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Sandeep Sharma

24 March 2018

Bhind, Madhya Pradesh, India

Sandeep Sharma




Exposure of illegal activity


‘I told Sandeep to leave Bhind after the exposé’

On 24 March 2018 at 8.55 a.m., security cameras picked up a chilling, almost Bollywoodesque scene playing out on the near-empty streets of Bhind, a small town in Madhya Pradesh, central India. In the blue-tinged footage, a huge dump truck can be seen taking a wide turn on an empty street, swerving suddenly, and mowing down a passing motorcyclist. The victim – Sandeep Sharma, a local investigative TV journalist – was dead on the spot. Although Sharma was run over just a few metres away from the Kotwali police station, it took the police almost 15 minutes to reach him.

That morning, Sandeep had a conference to attend and was in a hurry, but he stayed long enough to enjoy a cup of tea and some savouries with his mother and his wife. It was to be his last meal at home.

‘I will be back soon,’ he had promised them.

‘The atmosphere was not good,’ said Sharma’s sister, Kalpana. ‘Sandeep had been planning to move to Indore [the commercial capital of Madhya Pradesh] for many months. He wanted to move out in search of a better future for his children.’ Although Kalpana refused to talk about the events surrounding Sharma’s death, the bits of information she offered tell of the immense heartache experienced by Sharma’s family.

But Sharma’s decision to move was not just in search of a better life, it was also to escape the nightmare that his world had become after he had secretly filmed a senior police officer named Indra Veer Singh Bhadouria accepting bribes from the ‘sand mafia’, a violent organized-crime group that operates all over the state, exploiting the highly lucrative commodity that sand has become as a result of the boom in India’s construction industry. Bhadouria had taken money in exchange for helping the mafia to bypass security checkpoints.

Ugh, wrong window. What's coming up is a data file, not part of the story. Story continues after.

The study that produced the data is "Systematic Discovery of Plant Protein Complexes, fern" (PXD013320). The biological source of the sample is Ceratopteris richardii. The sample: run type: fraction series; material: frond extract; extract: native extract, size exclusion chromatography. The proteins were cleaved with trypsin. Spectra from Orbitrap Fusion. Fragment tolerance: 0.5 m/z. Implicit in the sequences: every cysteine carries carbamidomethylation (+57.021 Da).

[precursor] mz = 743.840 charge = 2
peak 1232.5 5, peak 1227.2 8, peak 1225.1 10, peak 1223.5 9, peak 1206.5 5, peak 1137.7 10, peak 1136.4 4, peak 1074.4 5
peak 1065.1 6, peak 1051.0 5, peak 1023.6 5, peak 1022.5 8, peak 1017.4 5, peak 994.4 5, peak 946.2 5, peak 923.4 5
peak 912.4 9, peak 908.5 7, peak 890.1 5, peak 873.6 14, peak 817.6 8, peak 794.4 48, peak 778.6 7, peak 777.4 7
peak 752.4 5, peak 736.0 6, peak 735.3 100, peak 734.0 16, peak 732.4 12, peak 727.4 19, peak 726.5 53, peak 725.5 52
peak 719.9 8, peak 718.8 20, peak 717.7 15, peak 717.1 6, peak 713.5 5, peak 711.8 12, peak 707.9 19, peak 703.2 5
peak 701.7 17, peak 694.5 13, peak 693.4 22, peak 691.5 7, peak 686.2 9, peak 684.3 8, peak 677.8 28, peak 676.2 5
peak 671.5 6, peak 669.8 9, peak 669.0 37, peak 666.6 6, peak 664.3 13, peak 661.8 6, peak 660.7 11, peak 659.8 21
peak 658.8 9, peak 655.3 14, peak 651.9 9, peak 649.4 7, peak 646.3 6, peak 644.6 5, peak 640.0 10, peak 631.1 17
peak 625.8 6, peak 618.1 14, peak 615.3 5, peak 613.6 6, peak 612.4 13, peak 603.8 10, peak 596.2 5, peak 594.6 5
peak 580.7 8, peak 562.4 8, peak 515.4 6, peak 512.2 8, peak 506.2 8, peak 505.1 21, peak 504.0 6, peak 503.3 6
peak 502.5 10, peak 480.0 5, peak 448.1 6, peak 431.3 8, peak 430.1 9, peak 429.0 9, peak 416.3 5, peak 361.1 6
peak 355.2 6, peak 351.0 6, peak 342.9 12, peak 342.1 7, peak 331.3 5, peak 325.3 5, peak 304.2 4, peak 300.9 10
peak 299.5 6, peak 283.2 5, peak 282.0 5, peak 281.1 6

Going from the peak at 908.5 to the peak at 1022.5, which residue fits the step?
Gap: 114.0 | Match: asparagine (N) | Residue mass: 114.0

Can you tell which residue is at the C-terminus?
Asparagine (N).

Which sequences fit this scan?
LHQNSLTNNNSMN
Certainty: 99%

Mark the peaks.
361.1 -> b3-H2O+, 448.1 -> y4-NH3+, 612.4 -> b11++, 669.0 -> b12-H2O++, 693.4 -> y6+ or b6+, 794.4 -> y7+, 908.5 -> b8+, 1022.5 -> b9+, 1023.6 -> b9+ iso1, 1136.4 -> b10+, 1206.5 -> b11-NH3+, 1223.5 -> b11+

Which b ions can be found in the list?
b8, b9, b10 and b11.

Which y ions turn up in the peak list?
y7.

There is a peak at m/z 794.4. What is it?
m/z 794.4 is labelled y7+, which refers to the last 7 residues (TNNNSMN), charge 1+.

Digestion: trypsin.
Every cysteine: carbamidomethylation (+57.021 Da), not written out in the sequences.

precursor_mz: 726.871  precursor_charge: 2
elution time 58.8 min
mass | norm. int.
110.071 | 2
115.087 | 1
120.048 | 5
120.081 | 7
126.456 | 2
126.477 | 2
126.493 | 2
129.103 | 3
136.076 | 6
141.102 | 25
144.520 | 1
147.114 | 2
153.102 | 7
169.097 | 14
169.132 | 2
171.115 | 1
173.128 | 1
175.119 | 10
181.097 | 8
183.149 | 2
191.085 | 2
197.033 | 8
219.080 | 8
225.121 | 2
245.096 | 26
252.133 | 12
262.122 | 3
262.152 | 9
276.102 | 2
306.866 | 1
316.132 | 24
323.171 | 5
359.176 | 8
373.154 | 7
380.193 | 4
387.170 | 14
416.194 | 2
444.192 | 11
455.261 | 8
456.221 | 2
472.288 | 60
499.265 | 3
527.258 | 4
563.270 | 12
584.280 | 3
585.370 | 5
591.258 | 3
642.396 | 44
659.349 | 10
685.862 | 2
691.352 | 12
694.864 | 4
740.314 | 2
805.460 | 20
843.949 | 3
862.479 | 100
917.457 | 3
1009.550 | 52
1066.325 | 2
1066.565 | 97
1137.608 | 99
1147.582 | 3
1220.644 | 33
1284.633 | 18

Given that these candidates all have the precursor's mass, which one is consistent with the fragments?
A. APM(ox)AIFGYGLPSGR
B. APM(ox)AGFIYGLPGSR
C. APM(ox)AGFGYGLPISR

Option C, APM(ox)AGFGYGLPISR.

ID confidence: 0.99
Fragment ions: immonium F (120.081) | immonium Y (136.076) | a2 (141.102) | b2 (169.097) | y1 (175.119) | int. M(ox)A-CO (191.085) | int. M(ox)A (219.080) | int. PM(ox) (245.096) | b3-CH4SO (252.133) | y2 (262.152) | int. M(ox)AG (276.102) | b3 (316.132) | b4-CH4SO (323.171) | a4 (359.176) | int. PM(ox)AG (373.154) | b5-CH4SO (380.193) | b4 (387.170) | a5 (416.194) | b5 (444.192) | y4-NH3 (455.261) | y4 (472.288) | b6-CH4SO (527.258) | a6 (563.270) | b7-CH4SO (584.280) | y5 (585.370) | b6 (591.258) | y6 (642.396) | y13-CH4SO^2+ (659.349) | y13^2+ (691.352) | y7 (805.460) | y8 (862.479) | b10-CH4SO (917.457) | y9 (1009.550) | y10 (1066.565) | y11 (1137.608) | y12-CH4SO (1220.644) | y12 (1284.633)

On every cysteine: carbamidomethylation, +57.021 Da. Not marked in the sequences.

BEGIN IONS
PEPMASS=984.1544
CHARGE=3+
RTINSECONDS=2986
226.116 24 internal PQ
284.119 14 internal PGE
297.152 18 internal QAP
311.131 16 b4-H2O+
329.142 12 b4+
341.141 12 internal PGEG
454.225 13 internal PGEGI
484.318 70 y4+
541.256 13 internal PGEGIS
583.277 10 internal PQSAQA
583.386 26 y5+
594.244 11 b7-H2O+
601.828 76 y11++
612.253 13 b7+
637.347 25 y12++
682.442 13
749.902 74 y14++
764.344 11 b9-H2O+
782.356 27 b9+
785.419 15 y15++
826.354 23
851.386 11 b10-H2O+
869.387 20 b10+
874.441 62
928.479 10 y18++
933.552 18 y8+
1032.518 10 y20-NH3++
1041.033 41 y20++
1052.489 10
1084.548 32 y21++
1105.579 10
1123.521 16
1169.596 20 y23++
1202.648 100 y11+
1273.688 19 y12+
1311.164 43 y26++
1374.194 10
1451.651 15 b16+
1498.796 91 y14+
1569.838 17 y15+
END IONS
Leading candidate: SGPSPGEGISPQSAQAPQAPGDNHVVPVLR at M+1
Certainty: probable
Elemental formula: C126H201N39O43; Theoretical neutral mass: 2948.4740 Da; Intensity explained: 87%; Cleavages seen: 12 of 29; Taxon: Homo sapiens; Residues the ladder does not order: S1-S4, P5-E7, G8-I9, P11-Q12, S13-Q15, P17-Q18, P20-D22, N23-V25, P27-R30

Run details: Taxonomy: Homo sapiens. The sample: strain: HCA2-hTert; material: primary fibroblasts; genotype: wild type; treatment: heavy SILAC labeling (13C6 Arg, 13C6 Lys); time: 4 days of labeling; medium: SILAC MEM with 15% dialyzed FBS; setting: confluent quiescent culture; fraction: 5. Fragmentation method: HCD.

Sharma received calls from members of the mafia, warning him against airing the video on the news channel where he worked as a stringer. Fellow journalist Vikas Purohit, who had helped him with the exposé, had left Bhind a few months after the incident, fearing for his safety. ‘I told Sandeep to leave Bhind after the exposé, but he refused,’ revealed Purohit. ‘He said it might be true that he cannot change the system, but he will still try his best to counter the system.’

Soon after the sting, Sharma and Purohit had written to the police saying that they feared for their safety and that of their families.

In the letter, they claimed that Bhadouria had ‘links with local criminals and strongmen and could implicate us in false cases or even have us murdered and make it appear like an accident’.

But, according to Purohit, when they went to file the complaint, a senior officer had warned them: ‘If this is not true you will pay dearly for framing a police officer and there can be cases against you.’

The warning was not an empty threat. Shortly afterwards, Sharma had been out covering a rally when he was attacked by a group of people. When he went to lodge a complaint, he found that the police had already lodged a complaint against him, accusing him of attacking a police officer.

‘It was a false case,’ said Purohit. ‘He was there doing his job. He didn’t go anywhere near the police officers.’

Following this incident, local journalists rallied behind Sharma, appealing to the superintendent of the police to take Sharma’s complaint seriously and warning the police against trying to frame him with fabricated cases. Sharma, an idealistic young man, who had left a safe career as a medical representative to become an investigative journalist, was not to be deterred, however. Not even when rumours circulated that the police were planning an encounter against him and Purohit. And while he stayed in the line of fire, he insisted that Purohit move out of Bhind.